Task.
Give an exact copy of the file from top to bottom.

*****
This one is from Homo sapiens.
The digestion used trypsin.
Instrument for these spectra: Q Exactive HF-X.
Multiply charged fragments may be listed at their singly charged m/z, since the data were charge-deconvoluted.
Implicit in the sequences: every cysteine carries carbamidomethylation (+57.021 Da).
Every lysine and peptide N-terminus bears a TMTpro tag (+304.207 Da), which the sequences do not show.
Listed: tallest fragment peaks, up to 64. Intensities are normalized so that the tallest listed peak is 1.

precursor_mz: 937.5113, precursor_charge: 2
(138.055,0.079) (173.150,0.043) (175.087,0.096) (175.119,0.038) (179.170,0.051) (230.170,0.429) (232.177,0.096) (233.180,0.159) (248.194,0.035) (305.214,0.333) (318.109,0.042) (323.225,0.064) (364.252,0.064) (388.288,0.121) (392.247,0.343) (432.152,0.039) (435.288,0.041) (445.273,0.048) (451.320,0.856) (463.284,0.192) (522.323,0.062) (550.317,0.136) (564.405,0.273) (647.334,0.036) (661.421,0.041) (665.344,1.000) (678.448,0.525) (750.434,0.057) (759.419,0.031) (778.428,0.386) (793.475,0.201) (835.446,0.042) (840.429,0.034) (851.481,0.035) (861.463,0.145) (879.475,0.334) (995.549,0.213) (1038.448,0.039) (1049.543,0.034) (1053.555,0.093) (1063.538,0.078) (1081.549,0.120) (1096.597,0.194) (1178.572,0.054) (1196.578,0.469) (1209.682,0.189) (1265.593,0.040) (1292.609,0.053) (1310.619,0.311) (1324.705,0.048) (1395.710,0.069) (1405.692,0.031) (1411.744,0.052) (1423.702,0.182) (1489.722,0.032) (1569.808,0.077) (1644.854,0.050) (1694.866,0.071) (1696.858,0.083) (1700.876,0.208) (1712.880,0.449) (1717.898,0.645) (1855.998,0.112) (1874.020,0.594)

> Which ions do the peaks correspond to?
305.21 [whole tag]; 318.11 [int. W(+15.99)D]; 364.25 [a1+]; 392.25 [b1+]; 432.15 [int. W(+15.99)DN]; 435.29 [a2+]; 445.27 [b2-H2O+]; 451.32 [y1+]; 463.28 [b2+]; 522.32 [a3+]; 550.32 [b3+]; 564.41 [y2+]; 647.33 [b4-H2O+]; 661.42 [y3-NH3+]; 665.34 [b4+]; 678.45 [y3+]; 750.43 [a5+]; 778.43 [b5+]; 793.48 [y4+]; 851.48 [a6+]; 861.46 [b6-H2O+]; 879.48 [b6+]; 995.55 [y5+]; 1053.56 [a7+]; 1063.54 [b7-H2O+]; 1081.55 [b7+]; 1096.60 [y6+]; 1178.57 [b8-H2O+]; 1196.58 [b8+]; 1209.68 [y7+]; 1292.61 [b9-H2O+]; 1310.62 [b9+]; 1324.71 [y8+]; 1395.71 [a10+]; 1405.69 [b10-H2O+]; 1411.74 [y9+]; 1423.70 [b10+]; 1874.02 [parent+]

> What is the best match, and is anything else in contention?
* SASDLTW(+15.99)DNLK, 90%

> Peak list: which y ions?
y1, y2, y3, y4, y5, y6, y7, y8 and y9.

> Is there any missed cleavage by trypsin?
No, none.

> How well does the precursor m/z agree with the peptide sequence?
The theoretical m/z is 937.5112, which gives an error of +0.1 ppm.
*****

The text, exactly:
This one is from Homo sapiens.
The digestion used trypsin.
Instrument for these spectra: Q Exactive HF-X.
Multiply charged fragments may be listed at their singly charged m/z, since the data were charge-deconvoluted.
Implicit in the sequences: every cysteine carries carbamidomethylation (+57.021 Da).
Every lysine and peptide N-terminus bears a TMTpro tag (+304.207 Da), which the sequences do not show.
Listed: tallest fragment peaks, up to 64. Intensities are normalized so that the tallest listed peak is 1.

precursor_mz: 937.5113, precursor_charge: 2
(138.055,0.079) (173.150,0.043) (175.087,0.096) (175.119,0.038) (179.170,0.051) (230.170,0.429) (232.177,0.096) (233.180,0.159) (248.194,0.035) (305.214,0.333) (318.109,0.042) (323.225,0.064) (364.252,0.064) (388.288,0.121) (392.247,0.343) (432.152,0.039) (435.288,0.041) (445.273,0.048) (451.320,0.856) (463.284,0.192) (522.323,0.062) (550.317,0.136) (564.405,0.273) (647.334,0.036) (661.421,0.041) (665.344,1.000) (678.448,0.525) (750.434,0.057) (759.419,0.031) (778.428,0.386) (793.475,0.201) (835.446,0.042) (840.429,0.034) (851.481,0.035) (861.463,0.145) (879.475,0.334) (995.549,0.213) (1038.448,0.039) (1049.543,0.034) (1053.555,0.093) (1063.538,0.078) (1081.549,0.120) (1096.597,0.194) (1178.572,0.054) (1196.578,0.469) (1209.682,0.189) (1265.593,0.040) (1292.609,0.053) (1310.619,0.311) (1324.705,0.048) (1395.710,0.069) (1405.692,0.031) (1411.744,0.052) (1423.702,0.182) (1489.722,0.032) (1569.808,0.077) (1644.854,0.050) (1694.866,0.071) (1696.858,0.083) (1700.876,0.208) (1712.880,0.449) (1717.898,0.645) (1855.998,0.112) (1874.020,0.594)

> Which ions do the peaks correspond to?
305.21 [whole tag]; 318.11 [int. W(+15.99)D]; 364.25 [a1+]; 392.25 [b1+]; 432.15 [int. W(+15.99)DN]; 435.29 [a2+]; 445.27 [b2-H2O+]; 451.32 [y1+]; 463.28 [b2+]; 522.32 [a3+]; 550.32 [b3+]; 564.41 [y2+]; 647.33 [b4-H2O+]; 661.42 [y3-NH3+]; 665.34 [b4+]; 678.45 [y3+]; 750.43 [a5+]; 778.43 [b5+]; 793.48 [y4+]; 851.48 [a6+]; 861.46 [b6-H2O+]; 879.48 [b6+]; 995.55 [y5+]; 1053.56 [a7+]; 1063.54 [b7-H2O+]; 1081.55 [b7+]; 1096.60 [y6+]; 1178.57 [b8-H2O+]; 1196.58 [b8+]; 1209.68 [y7+]; 1292.61 [b9-H2O+]; 1310.62 [b9+]; 1324.71 [y8+]; 1395.71 [a10+]; 1405.69 [b10-H2O+]; 1411.74 [y9+]; 1423.70 [b10+]; 1874.02 [parent+]

> What is the best match, and is anything else in contention?
* SASDLTW(+15.99)DNLK, 90%

> Peak list: which y ions?
y1, y2, y3, y4, y5, y6, y7, y8 and y9.

> Is there any missed cleavage by trypsin?
No, none.

> How well does the precursor m/z agree with the peptide sequence?
The theoretical m/z is 937.5112, which gives an error of +0.1 ppm.